For the most part, Maione says, Rhode Islanders responded well to the crisis, with some offering to stand guard at mosques and to accompany Muslims as they went about shopping and other routine tasks. At the same time, he notes how racial profiling has been redefined and some other important issues -- such as the growth of hunger and poverty -- get scant attention in the aftermath of September 11. "These other kinds of issues still cry out for community involvement," Maione says.

Herein lies the rub. It's incredibly heartening that our darkest collective hour in decades was met with an outpouring of some of our best values. But the greatest societal problems in America are diffuse, complex, and not susceptible to quick-fix solutions. They've been with us for years and mobilizing an effective response is extremely difficult. As New York Times columnist Thomas Friedman recently wrote, the response to September 11 shows the yearning and ability of Americans to make a difference. This capability typically remains latent, though, in the absence of leadership or strong public interest.

It's a similar story when it comes to many of the most important issues facing Rhode Island. During the annual dinner in November of Common Cause of Rhode Island, five of the six presumed gubernatorial candidates for 2002 backed the concept of establishing the kind of separation of powers among the three branches of government that exists in other states. Critics cite the lack of balance among the branches as a key factor in the conflicts of interest, lack of accountability, and periodic scandals that blemish the state's reputation. But despite the candidates' degree of support, Common Cause delayed a public campaign to move the issue forward because attention was so firmly fixed on terrorism and the war in Afghanistan. In the same way, the process around redistricting, the decennial redrawing of legislative lines, suffered from a lack of public interest.

September 11 cast things in a decidedly different light, but it was a year, in some cases, in which the more things change, the more they stayed the same.

Some observers thought House Speaker John Harwood, who was facing an ethics complaint for practicing law before a state agency, might be vulnerable. But after the weakened state Ethics Commission dismissed the complaint, accepting the argument that lawyer-legislators are a special class, the powerful speaker's grasp on power remained strong, and reformers were fuming. H. Philip West Jr., executive director of Common Cause, says, "It's really a sad thing for the Ethics Commission to walk away from its own role.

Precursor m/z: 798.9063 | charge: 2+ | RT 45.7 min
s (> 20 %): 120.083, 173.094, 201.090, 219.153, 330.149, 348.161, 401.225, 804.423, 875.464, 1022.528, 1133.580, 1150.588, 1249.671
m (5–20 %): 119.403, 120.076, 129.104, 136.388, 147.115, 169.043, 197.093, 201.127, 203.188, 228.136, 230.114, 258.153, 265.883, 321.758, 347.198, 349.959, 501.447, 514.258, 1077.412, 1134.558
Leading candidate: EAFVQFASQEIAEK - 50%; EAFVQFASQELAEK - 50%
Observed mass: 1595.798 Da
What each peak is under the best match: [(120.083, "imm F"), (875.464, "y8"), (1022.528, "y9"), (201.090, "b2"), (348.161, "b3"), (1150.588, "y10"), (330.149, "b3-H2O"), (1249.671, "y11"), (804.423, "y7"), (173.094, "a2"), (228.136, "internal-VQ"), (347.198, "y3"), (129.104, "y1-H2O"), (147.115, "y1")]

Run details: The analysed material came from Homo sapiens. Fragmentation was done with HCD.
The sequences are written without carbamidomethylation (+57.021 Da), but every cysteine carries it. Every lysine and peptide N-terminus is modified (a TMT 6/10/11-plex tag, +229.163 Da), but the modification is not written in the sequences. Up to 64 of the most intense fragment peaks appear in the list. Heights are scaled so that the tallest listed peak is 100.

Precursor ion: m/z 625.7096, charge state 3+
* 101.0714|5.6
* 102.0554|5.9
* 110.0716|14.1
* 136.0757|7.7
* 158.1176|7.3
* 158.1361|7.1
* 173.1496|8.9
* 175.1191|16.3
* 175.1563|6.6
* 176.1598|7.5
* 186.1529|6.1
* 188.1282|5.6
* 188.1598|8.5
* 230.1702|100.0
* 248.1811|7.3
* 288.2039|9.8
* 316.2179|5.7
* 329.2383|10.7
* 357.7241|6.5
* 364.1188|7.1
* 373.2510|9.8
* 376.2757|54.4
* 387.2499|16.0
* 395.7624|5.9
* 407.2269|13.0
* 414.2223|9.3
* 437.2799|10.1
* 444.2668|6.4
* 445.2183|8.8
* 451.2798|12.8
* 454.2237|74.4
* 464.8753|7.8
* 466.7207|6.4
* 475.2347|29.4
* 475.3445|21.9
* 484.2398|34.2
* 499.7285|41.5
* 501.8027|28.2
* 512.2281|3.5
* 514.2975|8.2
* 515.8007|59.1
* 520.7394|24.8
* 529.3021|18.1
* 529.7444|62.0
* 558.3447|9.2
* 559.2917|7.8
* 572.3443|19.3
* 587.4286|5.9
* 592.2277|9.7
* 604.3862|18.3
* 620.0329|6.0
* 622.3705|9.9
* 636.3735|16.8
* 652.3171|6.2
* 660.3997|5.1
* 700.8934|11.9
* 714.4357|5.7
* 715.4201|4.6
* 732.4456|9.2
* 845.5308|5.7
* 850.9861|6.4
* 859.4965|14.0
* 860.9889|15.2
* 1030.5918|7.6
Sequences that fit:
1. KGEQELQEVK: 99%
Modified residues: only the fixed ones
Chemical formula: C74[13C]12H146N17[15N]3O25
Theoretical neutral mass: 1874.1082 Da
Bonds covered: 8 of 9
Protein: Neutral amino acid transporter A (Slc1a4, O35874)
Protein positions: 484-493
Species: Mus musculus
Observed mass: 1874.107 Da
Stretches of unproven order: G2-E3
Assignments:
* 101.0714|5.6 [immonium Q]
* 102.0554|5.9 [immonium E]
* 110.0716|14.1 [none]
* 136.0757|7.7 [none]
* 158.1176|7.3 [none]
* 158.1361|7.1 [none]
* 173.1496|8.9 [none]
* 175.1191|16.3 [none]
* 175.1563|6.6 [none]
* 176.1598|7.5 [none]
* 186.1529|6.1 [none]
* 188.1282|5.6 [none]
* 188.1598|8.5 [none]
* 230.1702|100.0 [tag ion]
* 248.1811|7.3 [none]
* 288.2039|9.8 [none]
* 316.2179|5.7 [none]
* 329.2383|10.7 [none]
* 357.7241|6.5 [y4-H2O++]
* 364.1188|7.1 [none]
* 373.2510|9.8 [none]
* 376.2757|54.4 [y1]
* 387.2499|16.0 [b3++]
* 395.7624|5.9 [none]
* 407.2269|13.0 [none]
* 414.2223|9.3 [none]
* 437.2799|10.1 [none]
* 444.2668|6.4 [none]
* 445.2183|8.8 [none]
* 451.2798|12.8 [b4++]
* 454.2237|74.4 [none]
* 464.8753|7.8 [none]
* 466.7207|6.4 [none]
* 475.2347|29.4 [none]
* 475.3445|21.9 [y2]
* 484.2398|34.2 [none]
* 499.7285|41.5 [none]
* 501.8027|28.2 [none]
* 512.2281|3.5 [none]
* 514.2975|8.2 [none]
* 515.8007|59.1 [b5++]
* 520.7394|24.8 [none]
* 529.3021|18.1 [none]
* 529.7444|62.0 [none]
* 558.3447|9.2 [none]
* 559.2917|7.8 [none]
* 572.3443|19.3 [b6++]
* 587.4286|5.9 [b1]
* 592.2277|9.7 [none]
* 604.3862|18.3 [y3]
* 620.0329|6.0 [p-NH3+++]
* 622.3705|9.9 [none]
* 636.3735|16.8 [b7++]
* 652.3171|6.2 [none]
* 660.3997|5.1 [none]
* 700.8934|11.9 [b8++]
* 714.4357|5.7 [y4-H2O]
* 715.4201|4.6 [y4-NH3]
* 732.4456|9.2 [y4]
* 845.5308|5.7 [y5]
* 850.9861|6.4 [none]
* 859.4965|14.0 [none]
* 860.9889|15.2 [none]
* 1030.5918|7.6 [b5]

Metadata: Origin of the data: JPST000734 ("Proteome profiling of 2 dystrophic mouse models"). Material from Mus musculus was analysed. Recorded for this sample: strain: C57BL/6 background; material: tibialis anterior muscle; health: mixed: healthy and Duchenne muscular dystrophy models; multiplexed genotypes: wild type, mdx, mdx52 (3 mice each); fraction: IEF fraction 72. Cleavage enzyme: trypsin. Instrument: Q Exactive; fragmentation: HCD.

The much-anticipated indictment of Providence Mayor Vincent A. Cianci Jr. arrived in April, almost two years after Operation Plunder Dome was unveiled when the FBI stormed City Hall. Cianci remained popular, trotting out accolades such as the recent finding that Providence is among the nation's 10 most mannerly cities. The allegations contained in the indictment are far less flattering, of course, but it remains to be seen whether Cianci will take a plea agreement (he says absolutely not) or go to trial in April 2002. In the most telling reflection of the mayor's political strength, only state Representative David Cicilline (D-Providence) has moved forward with plans to challenge Cianci.

Meanwhile, Sheldon Whitehouse, Myrth York and Representative Antonio Pires (D-Pawtucket) were maneuvering on the Democratic side for the run to succeed Lincoln Almond as governor, while Don Carcieri, Jim Bennett, and Bernard Jackvony formed the field of GOP aspirants.

Although Rhode Islanders were still turning to the Providence Journal for their news, the movement of reporters, photographers, and other employees away from the paper swelled from a trickle to a flood in 2001, in part because of a buyout that sparked the departure of more than 90 longtime employees. A bitter contract dispute between the Belo Corporation of Dallas, which bought the Journal in 1997, and the Providence Newspaper Guild showed no sign of relenting and actually worsened, as departing and remaining staffers continued to question the paper's direction. Even if Belo-backed mangers don't skimp on adding new hires, 2002 could be the year when such concerns increasingly come to fruition.